Sources: C. van der Oudermeulen, ‘Iets dat tot voordeel der deelgenooten van de Oost-Indische Compagnie en tot nut van ieder ingezeten van dit gemeenebest kan strekken’, in: G.K. van Hogendorp, Stukken raakende den tegenwoordigen toestand der Bataafsche bezittingen in Oost-Indië (The Hague/ Delft 1801) (excluding his figures for gold and coin exported to settle trade imbalances; J. de Vries and A. van der Woude, The first modern economy. Success, failure, and perseverance of the Dutch economy, 1500-1815 (Cambridge 1997) 499;

J. de Vries, ‘The Dutch Atlantic Economies’, in: P.A. Coclanis, The Atlantic economy during the seventeenth and eighteenth centuries. Organization, operation, practice, and personnel (Columbia 2005) 1-29, 28n63; V. Enthoven, ‘An assessment of Dutch Transatlantic commerce, 1585-1817’, in Johannes Postma and Victor Enthoven, Riches from Atlantic commerce. Dutch transatlantic trade and shipping, 1585-1817 (Leiden/ Boston

2003) 385-445, 444.

Table 2 presents various estimates for the size of direct Atlantic imports around 1770 and 1780.

Table 2 Direct imports from the Atlantic world around 1770 and around 1780 in fl. mln., different estimates

 vdOudermeulen c. 1780Van Stipriaan/ Klooster c. 1770 (partial estimates)De Vries, adjusted estimates c. 1770Our estimate 1770
Essequibo and Demerara4.5 1.7
St. Eustatius5.
West Indies (non- Dutch direct)0.75  0.75
West Africa   0.3
North America2.25  0.6

Sources: Van der Oudermeulen, ‘Iets dat tot voordeel’; A. van Stipriaan, Surinaams contrast. Roofbouw en overleven in een Caraïbische plantagekolonie 1750-1863 (Leiden 1993) 437; W. Klooster, Illicit riches. Dutch trade in the Caribbean, 1648-1795 (Leiden 1998) 176.

We come to our estimates for the various branches of Atlantic trade in the following way:

  • Suriname: Van Stipriaan’s figures for the value of Suriname export goods on the Amsterdam market are usually used as the basis for the overall development of Dutch imports from this region. However, these figures only include the value of sugar, coffee and cotton. While certainly by far the most important trade goods, there were some smaller trade goods that need to be taken into account. Most significantly, Van Stipriaan enlists yearly totals of 100,000 to almost 400,000 kilograms of cacao produced on Surinamese plantations in the 1770s. Including this and other minor trade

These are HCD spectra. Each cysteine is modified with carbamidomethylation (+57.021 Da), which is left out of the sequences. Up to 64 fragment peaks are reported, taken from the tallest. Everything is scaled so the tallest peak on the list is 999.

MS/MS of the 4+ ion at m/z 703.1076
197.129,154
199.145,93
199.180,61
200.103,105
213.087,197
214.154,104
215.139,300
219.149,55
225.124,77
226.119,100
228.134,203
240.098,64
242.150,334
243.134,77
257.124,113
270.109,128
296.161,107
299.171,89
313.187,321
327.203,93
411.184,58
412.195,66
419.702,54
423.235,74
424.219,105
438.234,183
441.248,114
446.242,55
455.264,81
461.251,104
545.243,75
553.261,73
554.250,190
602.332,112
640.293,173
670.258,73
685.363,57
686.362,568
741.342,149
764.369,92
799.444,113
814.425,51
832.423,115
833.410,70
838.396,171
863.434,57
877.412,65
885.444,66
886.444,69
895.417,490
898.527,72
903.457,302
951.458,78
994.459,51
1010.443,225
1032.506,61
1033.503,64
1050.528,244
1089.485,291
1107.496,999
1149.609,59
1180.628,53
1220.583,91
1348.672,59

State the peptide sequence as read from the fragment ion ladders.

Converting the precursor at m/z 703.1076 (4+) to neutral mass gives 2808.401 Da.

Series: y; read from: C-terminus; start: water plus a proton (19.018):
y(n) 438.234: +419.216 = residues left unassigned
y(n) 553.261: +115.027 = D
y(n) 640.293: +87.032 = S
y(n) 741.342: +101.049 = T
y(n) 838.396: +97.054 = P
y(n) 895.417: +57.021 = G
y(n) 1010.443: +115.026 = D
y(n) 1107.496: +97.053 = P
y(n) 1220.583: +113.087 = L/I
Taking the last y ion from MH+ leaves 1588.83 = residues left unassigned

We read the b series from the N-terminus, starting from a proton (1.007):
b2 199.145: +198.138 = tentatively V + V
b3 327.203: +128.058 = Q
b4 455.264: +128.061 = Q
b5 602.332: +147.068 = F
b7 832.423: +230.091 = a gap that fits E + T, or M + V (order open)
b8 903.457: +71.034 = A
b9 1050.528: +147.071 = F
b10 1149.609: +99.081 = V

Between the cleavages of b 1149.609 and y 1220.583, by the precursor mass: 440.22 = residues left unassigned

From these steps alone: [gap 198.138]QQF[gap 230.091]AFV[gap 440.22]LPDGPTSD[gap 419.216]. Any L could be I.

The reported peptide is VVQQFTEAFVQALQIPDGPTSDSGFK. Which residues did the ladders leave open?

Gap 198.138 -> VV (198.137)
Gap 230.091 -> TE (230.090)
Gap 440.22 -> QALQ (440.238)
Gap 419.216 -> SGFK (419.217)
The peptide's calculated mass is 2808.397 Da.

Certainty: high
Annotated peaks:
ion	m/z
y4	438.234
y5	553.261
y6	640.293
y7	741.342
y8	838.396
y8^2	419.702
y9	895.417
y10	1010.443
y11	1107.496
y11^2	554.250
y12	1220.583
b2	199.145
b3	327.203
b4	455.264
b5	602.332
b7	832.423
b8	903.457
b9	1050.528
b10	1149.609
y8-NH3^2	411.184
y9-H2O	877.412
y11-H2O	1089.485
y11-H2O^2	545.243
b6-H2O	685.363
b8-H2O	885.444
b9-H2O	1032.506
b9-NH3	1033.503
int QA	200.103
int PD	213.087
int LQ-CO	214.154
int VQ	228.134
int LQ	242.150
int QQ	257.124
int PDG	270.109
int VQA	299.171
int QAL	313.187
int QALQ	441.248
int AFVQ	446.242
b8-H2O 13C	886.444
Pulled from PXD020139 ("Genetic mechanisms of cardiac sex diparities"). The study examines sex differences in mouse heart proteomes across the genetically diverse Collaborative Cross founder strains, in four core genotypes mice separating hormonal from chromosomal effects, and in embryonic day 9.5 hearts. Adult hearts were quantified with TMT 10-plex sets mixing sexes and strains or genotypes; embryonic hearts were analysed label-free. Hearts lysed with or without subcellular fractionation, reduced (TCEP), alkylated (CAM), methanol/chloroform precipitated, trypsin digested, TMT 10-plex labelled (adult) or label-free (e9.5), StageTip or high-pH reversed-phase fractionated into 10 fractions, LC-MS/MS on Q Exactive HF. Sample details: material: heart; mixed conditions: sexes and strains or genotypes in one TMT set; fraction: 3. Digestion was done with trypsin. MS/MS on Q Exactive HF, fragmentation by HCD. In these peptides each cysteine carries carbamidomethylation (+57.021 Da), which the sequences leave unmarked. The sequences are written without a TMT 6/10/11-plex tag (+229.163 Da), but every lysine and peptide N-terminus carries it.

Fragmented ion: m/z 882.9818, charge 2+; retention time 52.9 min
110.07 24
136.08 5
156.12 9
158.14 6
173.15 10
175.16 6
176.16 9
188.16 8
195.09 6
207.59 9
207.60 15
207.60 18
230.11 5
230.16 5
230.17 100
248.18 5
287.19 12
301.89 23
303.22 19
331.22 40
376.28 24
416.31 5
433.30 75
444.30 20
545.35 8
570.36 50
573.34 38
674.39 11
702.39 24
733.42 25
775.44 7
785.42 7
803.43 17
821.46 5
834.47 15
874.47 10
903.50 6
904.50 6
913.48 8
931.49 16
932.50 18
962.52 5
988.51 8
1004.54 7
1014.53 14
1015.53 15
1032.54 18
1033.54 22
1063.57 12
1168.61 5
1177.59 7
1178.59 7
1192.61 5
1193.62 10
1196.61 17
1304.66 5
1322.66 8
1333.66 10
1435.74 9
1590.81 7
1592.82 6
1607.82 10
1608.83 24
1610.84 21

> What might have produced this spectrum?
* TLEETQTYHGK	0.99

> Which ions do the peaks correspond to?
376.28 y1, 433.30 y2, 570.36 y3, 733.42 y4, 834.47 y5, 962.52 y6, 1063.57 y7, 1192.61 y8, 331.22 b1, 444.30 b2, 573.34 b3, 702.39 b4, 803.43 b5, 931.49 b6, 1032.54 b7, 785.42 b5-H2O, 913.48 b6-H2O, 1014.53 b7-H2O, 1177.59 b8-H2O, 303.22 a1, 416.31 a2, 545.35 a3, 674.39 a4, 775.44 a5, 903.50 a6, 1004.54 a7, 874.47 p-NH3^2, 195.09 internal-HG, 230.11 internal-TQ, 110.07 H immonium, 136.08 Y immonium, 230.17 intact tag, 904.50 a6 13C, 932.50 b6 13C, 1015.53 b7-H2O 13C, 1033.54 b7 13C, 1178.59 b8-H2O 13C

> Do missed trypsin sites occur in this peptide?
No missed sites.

goods, we find it justified to add another fl.400,000 to Van Stipriaan’s Suriname import figure, bringing the total to fl.8.3 million.

  • Essequibo, Demerara and Berbice: De Vries and Van der Woude estimate that output from this region rose from 10 to 20 per cent of Surinamese output in 1700-1739 to over 50 per cent after 1780. According to Van der Oudermeulen’s estimation, the proportion in the latter year even was almost 70 per cent. Contemporary records and later estimates for the amounts of sugar and coffee imported from these Guyana Coast colonies, presented in the main text of the article in Table 4 and 5, suggest that coffee and sugar output only started to approximate the 50 per cent of Suriname output estimated by De Vries and Van der Woude in the second half of the 1770s, and stood much lower before that time. Preferring to err on the side of caution, we estimate the size of direct imports from Essequibo, Demerary and Berbice for our year at fl.1.7 million, 20 per cent of Suriname imports.
  • St. Eustatius and Curaçao: We have no reason to diverge from the yearly estimate of Klooster of fl.4.2 million and fl.2.8 million respectively.
  • West Indies (non-Dutch direct): this includes direct trade from St. Domingue and the British and Danish West Indies. We assumed that this trade was relatively stable, maintaining Van der Oudermeulen’s estimate of fl.750,000.
  • West Africa: Van der Oudermeulen only gives the estimation that a total of fl.2 million was tied up in the slave trade and West African trade, without giving further specifications. . It must be assumed that the largest part of this consisted of goods exported for the slave trade plus profits made by Dutch merchants on the sale of slaves in the Americas (which Van der Oudermeulen might have overestimated, but we will get back to this later in this section). Direct exports from West-Africa to the Dutch Republic by the 1770s were not large. Henk den Heijer shows that the WIC earned fl.131,920 in the sale of African goods in the years 1768-1770, and fl.257,450 in 1771-1773.7 Generously accounting for the increased role of private trade, we set the total of direct imports from West Africa at fl.300,000, with ivory and slave- produced Brazilian gold the most valuable components of this trade.